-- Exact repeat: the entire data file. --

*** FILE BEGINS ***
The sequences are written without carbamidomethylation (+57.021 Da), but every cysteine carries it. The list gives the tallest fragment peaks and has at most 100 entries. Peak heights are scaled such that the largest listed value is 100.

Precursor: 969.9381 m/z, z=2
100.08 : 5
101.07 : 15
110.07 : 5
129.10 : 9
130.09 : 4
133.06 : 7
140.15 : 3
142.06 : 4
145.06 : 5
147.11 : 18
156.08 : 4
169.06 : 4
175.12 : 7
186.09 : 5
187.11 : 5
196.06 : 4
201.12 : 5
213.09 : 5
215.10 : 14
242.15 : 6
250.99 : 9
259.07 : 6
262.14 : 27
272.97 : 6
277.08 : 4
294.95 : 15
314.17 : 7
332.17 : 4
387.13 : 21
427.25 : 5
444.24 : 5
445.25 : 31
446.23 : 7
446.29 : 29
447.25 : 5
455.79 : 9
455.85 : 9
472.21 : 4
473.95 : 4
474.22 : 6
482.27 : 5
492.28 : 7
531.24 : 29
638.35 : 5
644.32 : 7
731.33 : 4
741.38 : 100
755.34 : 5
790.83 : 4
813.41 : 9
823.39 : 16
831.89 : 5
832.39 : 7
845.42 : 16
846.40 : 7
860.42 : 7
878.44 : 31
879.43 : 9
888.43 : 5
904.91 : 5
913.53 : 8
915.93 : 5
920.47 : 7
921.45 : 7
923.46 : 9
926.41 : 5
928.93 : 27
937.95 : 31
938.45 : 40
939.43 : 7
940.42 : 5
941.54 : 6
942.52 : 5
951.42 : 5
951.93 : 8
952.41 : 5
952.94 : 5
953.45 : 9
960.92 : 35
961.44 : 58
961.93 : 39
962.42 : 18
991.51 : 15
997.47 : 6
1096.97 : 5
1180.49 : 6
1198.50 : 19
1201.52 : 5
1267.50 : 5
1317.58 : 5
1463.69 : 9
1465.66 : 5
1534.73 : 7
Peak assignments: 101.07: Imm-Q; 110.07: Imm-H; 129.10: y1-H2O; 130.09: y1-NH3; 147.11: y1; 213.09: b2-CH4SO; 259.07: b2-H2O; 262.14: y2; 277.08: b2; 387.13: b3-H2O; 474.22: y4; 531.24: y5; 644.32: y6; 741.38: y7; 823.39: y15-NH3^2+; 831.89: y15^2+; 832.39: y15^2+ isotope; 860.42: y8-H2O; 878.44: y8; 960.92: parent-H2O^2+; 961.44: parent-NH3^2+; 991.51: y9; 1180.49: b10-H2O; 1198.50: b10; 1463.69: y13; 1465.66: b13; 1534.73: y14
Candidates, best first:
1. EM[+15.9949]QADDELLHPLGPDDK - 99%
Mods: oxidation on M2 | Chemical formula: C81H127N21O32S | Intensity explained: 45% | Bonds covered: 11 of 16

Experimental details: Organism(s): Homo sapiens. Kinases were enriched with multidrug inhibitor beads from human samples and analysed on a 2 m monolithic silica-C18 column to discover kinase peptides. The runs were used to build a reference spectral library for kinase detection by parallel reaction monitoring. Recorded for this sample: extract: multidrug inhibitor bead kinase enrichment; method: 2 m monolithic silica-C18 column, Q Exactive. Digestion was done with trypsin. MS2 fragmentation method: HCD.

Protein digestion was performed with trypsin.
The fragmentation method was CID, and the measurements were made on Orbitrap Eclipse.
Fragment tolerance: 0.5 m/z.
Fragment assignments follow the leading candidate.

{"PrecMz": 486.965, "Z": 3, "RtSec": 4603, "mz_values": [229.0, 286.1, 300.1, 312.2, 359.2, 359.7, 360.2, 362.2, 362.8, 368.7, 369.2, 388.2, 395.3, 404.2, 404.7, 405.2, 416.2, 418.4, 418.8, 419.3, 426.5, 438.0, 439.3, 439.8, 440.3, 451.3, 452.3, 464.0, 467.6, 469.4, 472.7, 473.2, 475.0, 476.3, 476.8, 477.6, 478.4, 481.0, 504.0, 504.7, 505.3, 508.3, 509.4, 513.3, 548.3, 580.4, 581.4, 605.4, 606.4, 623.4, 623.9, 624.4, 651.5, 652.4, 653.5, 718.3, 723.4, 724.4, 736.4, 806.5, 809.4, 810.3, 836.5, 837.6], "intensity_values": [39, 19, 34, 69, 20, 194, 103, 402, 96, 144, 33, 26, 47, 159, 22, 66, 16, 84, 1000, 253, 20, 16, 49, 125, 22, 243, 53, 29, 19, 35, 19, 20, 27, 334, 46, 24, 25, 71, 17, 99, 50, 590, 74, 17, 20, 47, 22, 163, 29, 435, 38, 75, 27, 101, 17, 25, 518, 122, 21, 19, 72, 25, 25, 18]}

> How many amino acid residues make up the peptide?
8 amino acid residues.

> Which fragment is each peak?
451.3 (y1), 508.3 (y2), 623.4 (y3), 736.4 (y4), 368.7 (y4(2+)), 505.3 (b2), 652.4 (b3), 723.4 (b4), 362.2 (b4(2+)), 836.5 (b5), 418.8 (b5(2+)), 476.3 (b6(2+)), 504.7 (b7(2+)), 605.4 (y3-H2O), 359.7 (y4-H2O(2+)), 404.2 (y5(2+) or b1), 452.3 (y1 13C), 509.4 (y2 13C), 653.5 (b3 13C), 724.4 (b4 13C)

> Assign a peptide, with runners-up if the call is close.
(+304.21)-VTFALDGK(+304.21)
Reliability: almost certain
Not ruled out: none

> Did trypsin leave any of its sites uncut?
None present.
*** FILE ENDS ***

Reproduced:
The sequences are written without carbamidomethylation (+57.021 Da), but every cysteine carries it. The list gives the tallest fragment peaks and has at most 100 entries. Peak heights are scaled such that the largest listed value is 100.

Precursor: 969.9381 m/z, z=2
100.08 : 5
101.07 : 15
110.07 : 5
129.10 : 9
130.09 : 4
133.06 : 7
140.15 : 3
142.06 : 4
145.06 : 5
147.11 : 18
156.08 : 4
169.06 : 4
175.12 : 7
186.09 : 5
187.11 : 5
196.06 : 4
201.12 : 5
213.09 : 5
215.10 : 14
242.15 : 6
250.99 : 9
259.07 : 6
262.14 : 27
272.97 : 6
277.08 : 4
294.95 : 15
314.17 : 7
332.17 : 4
387.13 : 21
427.25 : 5
444.24 : 5
445.25 : 31
446.23 : 7
446.29 : 29
447.25 : 5
455.79 : 9
455.85 : 9
472.21 : 4
473.95 : 4
474.22 : 6
482.27 : 5
492.28 : 7
531.24 : 29
638.35 : 5
644.32 : 7
731.33 : 4
741.38 : 100
755.34 : 5
790.83 : 4
813.41 : 9
823.39 : 16
831.89 : 5
832.39 : 7
845.42 : 16
846.40 : 7
860.42 : 7
878.44 : 31
879.43 : 9
888.43 : 5
904.91 : 5
913.53 : 8
915.93 : 5
920.47 : 7
921.45 : 7
923.46 : 9
926.41 : 5
928.93 : 27
937.95 : 31
938.45 : 40
939.43 : 7
940.42 : 5
941.54 : 6
942.52 : 5
951.42 : 5
951.93 : 8
952.41 : 5
952.94 : 5
953.45 : 9
960.92 : 35
961.44 : 58
961.93 : 39
962.42 : 18
991.51 : 15
997.47 : 6
1096.97 : 5
1180.49 : 6
1198.50 : 19
1201.52 : 5
1267.50 : 5
1317.58 : 5
1463.69 : 9
1465.66 : 5
1534.73 : 7
Peak assignments: 101.07: Imm-Q; 110.07: Imm-H; 129.10: y1-H2O; 130.09: y1-NH3; 147.11: y1; 213.09: b2-CH4SO; 259.07: b2-H2O; 262.14: y2; 277.08: b2; 387.13: b3-H2O; 474.22: y4; 531.24: y5; 644.32: y6; 741.38: y7; 823.39: y15-NH3^2+; 831.89: y15^2+; 832.39: y15^2+ isotope; 860.42: y8-H2O; 878.44: y8; 960.92: parent-H2O^2+; 961.44: parent-NH3^2+; 991.51: y9; 1180.49: b10-H2O; 1198.50: b10; 1463.69: y13; 1465.66: b13; 1534.73: y14
Candidates, best first:
1. EM[+15.9949]QADDELLHPLGPDDK - 99%
Mods: oxidation on M2 | Chemical formula: C81H127N21O32S | Intensity explained: 45% | Bonds covered: 11 of 16

Experimental details: Organism(s): Homo sapiens. Kinases were enriched with multidrug inhibitor beads from human samples and analysed on a 2 m monolithic silica-C18 column to discover kinase peptides. The runs were used to build a reference spectral library for kinase detection by parallel reaction monitoring. Recorded for this sample: extract: multidrug inhibitor bead kinase enrichment; method: 2 m monolithic silica-C18 column, Q Exactive. Digestion was done with trypsin. MS2 fragmentation method: HCD.

Protein digestion was performed with trypsin.
The fragmentation method was CID, and the measurements were made on Orbitrap Eclipse.
Fragment tolerance: 0.5 m/z.
Fragment assignments follow the leading candidate.

{"PrecMz": 486.965, "Z": 3, "RtSec": 4603, "mz_values": [229.0, 286.1, 300.1, 312.2, 359.2, 359.7, 360.2, 362.2, 362.8, 368.7, 369.2, 388.2, 395.3, 404.2, 404.7, 405.2, 416.2, 418.4, 418.8, 419.3, 426.5, 438.0, 439.3, 439.8, 440.3, 451.3, 452.3, 464.0, 467.6, 469.4, 472.7, 473.2, 475.0, 476.3, 476.8, 477.6, 478.4, 481.0, 504.0, 504.7, 505.3, 508.3, 509.4, 513.3, 548.3, 580.4, 581.4, 605.4, 606.4, 623.4, 623.9, 624.4, 651.5, 652.4, 653.5, 718.3, 723.4, 724.4, 736.4, 806.5, 809.4, 810.3, 836.5, 837.6], "intensity_values": [39, 19, 34, 69, 20, 194, 103, 402, 96, 144, 33, 26, 47, 159, 22, 66, 16, 84, 1000, 253, 20, 16, 49, 125, 22, 243, 53, 29, 19, 35, 19, 20, 27, 334, 46, 24, 25, 71, 17, 99, 50, 590, 74, 17, 20, 47, 22, 163, 29, 435, 38, 75, 27, 101, 17, 25, 518, 122, 21, 19, 72, 25, 25, 18]}

> How many amino acid residues make up the peptide?
8 amino acid residues.

> Which fragment is each peak?
451.3 (y1), 508.3 (y2), 623.4 (y3), 736.4 (y4), 368.7 (y4(2+)), 505.3 (b2), 652.4 (b3), 723.4 (b4), 362.2 (b4(2+)), 836.5 (b5), 418.8 (b5(2+)), 476.3 (b6(2+)), 504.7 (b7(2+)), 605.4 (y3-H2O), 359.7 (y4-H2O(2+)), 404.2 (y5(2+) or b1), 452.3 (y1 13C), 509.4 (y2 13C), 653.5 (b3 13C), 724.4 (b4 13C)

> Assign a peptide, with runners-up if the call is close.
(+304.21)-VTFALDGK(+304.21)
Reliability: almost certain
Not ruled out: none

> Did trypsin leave any of its sites uncut?
None present.